Back home I had run into many such late-night nerd-drifters at the Apple store on 58th Street. An angry young black British writer had tipped me to the glories of 24-hour Apple joints one night, when we both found ourselves kicked out of the Grand Central Terminal wifi hotspot at closing time.
58th Street was a revelation. So this was where all the weirdoes who used to fill the early-2000's Internet cafe on Times Square had migrated.
Under the supervision of highly tolerant Apple store Geniuses, folks could play with the latest MacBooks, iPods, Shuffles, Airs, iPhones, and iMacs (iPads were still a few months off) for as long as they could stand or lean at the waist-level display tables. Others who brought their own devices siphoned wifi while sitting on the stone bench encircling the store's Logan's Run-looking glass elevator.
My favorite stand-up regular was a wild Hispanic man who scoured YouTube for reggaeton booty-shaking videos. None of my business, except that he would watch the clips full-screen on the store's biggest iMac display, the speaker bass thumping while he ground his hips in the approximate space the dancing women's butts would have occupiedif the videos were holograms. Here was the only argument for 3-D that I could respect. On a similar theme, I once overheard a young, broke playboy arranging a booty call on one of the iPhones. Speaking above the store's iTunes-diverse muzak, he told the girl he was just leaving the studio.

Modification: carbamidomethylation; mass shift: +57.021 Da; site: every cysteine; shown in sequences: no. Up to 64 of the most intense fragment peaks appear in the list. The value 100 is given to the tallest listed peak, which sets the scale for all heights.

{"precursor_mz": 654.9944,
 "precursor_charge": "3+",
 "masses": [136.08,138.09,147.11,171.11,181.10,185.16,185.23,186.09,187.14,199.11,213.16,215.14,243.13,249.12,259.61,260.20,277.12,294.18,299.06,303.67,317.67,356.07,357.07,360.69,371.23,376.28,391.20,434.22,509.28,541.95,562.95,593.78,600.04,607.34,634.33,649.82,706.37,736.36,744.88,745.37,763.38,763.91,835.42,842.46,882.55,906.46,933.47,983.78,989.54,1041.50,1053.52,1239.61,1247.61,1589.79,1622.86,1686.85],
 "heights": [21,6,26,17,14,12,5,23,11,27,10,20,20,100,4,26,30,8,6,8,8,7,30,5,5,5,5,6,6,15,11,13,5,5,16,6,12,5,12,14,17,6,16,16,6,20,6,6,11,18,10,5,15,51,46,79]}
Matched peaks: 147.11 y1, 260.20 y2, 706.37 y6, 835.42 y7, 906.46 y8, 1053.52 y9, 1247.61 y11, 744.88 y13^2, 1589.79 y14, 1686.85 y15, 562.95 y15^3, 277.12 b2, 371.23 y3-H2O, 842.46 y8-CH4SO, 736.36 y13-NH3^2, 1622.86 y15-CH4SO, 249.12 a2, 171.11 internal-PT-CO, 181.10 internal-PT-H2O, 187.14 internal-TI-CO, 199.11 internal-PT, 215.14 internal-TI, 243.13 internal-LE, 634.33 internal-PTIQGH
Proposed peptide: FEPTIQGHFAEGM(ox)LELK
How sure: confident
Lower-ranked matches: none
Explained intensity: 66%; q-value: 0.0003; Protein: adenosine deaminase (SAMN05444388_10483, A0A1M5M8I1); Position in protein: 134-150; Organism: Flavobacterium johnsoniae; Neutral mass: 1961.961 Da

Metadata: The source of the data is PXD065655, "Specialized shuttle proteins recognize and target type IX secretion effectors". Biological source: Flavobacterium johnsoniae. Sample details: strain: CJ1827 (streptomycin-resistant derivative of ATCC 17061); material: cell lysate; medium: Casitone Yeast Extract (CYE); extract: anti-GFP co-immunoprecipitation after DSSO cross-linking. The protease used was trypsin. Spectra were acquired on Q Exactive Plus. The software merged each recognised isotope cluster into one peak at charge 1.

Others conducted important business on the phones, shouting or sobbing or plaintively whispering. Been there, too: The day my MacBook and phone got stolen, I ran to the Geniuses before I thought to run to the cops.
This was the future a lot of dystopian sci-fi authors warned us about, where a private, profit-hungry corporation could make itself feel like Mom's house. I loved it. For the ridiculous amount of money Apple had raked in during its stellar iPod/iPhone decade, it was willing to let a few stragglers abuse their sample products, maintaining an aura of Californian liberality. All that was missing was a counter for dispensing sandals near the entrance, bowling alley-style.
On these weird late nights, actual Apple customers sat on bar stools near the Genius Bar, waiting like worried pet owners for their sick machines to come out from the back, fully restored. We, the internet jackals, never mingled with those credit card-wielding V.I.P.'s, but I figured any sensible abuser felt just as grateful toward the Apple true believers as I did. It was their insatiable lust for each new iThis or iThat which provided for us all. Both Steve Jobs and the booty-shake dude would be out in the cold without them.
In this one store, Jobs had given us a shimmering, utopian welfare state, where even those of us who would have had to sell blood to keep up with the iJoneses at least got to sample the glory. The idea being, I suspect, that we'd happily graduate to Apple loyalists whenever we got our shit together.